A think tank has warned that the age people can claim the state pension has to rise to 72 if it is to be in line with the increase in life expectancy.
The Pension Policy Institute (PPI) said in the year 2000, the proportion of people’s life in which they were eligible for a pension had increased to 30 percent, from 25 percent in 1981. And by this year it had increased to 33 percent.
The group went on to say that if the government wanted to keep the amount of time people claimed the state pension at the same level as 1981, the age would need to increase to 72 by the year 2030.
In order to ease into this change, the group advised that men should ideally be given 10 years notice in order for them to plan changes in their savings and that women should be given more than 10 years notice.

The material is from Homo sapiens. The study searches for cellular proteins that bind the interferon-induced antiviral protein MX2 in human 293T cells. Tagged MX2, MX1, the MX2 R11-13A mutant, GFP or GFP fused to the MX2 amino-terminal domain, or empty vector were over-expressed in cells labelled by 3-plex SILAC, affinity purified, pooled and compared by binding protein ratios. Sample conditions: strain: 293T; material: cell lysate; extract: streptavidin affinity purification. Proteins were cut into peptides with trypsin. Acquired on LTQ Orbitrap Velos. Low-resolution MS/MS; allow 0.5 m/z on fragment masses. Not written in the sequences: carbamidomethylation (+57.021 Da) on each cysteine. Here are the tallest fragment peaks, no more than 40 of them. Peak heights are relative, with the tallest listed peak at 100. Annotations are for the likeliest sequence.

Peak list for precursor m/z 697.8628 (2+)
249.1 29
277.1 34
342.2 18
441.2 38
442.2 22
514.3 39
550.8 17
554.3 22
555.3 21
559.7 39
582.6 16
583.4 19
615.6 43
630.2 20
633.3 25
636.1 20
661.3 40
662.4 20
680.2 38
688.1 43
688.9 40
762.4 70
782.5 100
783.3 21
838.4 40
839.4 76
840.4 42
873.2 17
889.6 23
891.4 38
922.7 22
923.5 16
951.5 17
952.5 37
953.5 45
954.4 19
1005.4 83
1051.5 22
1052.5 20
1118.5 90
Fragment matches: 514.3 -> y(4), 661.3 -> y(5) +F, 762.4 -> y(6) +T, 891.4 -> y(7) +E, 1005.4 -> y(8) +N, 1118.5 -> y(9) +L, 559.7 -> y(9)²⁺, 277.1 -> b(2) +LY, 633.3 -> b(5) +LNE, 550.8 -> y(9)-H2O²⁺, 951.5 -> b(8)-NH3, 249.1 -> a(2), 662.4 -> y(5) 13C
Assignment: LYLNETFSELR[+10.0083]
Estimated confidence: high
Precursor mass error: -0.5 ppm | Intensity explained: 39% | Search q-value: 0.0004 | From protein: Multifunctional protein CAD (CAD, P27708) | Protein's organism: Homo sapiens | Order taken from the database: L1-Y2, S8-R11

Currently, the state pension is age is 65 for men and 60 for women.
By 2020, the age for women to receive the state pension will be 65 also, with the change coming in gradual steps.
The previous government had passed bills to increase the state pension age to the age of 66 for both sexes by 2006 and 68 by 2046, although the current government has indicated the rise may be faster and further than this.